Leela Year Six - Across the Pacific

Well.... to our own surprise here we are

24 September 2020 | Fakarava South Pass
19 August 2020 | Papeete, Tahiti
02 August 2020 | Papeā€™ete, French Polynesia
09 July 2020 | Papeete, Tahiti
21 June 2020 | Taha'a, French Polynesia
29 May 2020 | Cook's Bay, Moorea
14 May 2020 | Tahiti, French Polynesia
08 May 2020 | Enroute Gambiers to Tahiti
30 April 2020 | Rikitea, Gambiers, French Polynesia
26 March 2020
24 March 2020 | The Gambiers, French Polynesia
08 March 2020 | Taravai Island, The Gambiers
03 March 2020 | Airport Anchorage, Gambier
21 February 2020 | Kouaku, Gambier Islands
17 February 2020 | Rikitea, Mangareva, Gambier Islands
12 February 2020 | Rikitea, Mangareva Island, The Gambiers
25 January 2020 | Nuku Hiva
22 January 2020 | Ua Huka
14 December 2019 | Tahiti
16 November 2019 | Taiohae Bay, Nuku Hiva

Navigation tools - a mixed bag

22 March 2015
We have several layers of navigation redundancy - always a good idea....
The Raymarine E7 with Navionics charts is theoretically our primary tool (the reality is different). We then have both Garmin Bluecharts and Navionics charts on an iPad and Garmin charts on an iPhone. We also have a handheld Garmin GPS. We can get GPS position from our AIS/radio and our satphone and we have waterproof large area charts for general plotting. We also have a plethora of cruising guides with small detail charts. The iPhone and iPad get accurate GPS position from a Bad Elf Bluetooth GPS.

We have Activecaptain data on all our Garmin charts. Navionics decided to go it alone with a social information layer that is proving to be completely useless. I suspect they will end up with Activecaptain before long as it definitely has the momentum. Activecaptain has proven to be remarkably useful for up to date information about anchorages and locations generally. It is constantly being added to and can be downloaded for offline access. The green anchor symbol in the Garmin chart above is an Activecaptain marker. Clicking on it provides both information and reviews. I make a point of contributing whenever I think I can add value.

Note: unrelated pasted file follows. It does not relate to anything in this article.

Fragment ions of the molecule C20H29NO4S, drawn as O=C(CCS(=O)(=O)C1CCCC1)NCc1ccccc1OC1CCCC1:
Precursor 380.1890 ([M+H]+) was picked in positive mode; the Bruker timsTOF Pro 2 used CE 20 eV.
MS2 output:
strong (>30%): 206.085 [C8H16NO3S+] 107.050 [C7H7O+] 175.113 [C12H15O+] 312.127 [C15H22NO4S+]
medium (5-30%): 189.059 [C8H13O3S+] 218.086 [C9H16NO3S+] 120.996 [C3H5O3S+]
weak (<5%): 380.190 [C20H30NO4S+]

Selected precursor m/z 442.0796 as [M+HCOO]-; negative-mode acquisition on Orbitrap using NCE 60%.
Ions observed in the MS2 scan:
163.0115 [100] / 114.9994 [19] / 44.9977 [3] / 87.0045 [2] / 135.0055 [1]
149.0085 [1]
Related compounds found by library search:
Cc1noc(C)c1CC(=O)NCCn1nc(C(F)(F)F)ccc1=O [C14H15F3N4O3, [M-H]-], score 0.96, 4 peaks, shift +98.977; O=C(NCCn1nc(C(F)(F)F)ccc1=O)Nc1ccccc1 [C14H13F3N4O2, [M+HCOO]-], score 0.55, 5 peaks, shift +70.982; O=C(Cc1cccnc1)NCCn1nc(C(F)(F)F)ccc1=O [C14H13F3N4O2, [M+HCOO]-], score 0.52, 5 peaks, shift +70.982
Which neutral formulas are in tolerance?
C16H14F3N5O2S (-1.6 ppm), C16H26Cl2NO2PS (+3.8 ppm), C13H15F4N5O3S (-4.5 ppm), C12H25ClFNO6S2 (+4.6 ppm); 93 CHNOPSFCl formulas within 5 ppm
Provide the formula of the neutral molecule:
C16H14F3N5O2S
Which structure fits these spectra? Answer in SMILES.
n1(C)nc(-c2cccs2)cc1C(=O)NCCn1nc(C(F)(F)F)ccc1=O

I said the E7 was theoretically the primary tool but the reality is that the Navionics charts are so appallingly bad for the Bahamas that we barely look at them. The image above shows a typical chart detail for both the Garmin and the Navionics. The highly detailed Garmin data (Explorer charts) has proven to be astoundingly accurate. We anchored happily at this location. Would we have done so without the Garmin charts? I seriously doubt it.

Last year we did at least use the Raymarine for passages because we could create a route on the iPad Navionics app and sync it to the plotter (creating routes on the plotter is a real pain). Anyway, Navionics updated their app and that capability has been removed. Now we barely use the plotter at all. If I could start again I would not buy a Raymarine plotter for these reasons alone - there are others that will be documented later.

Garmin BlueChart
Bad Elf
Vessel Name: Leela
Vessel Make/Model: Bristol 38.8
Hailing Port: Portsmouth, NH
Crew: Graham and Janaki
We are a Brit and an Australian now based in the wonderful community of Portsmouth, New Hampshire. We have a delightful home there but a couple of years ago we began to feel a bit over-domesticated so we thought we would buy another boat and head south. [...]
Leela, a Bristol 38.8 has turned out to be a wonderful cruising boat for us. Some might find it a little cramped by modern standards but it feels like just the right balance of living space and storage to us. She sails like a dream. She is remarkably well balanced and is comfortable in pretty [...]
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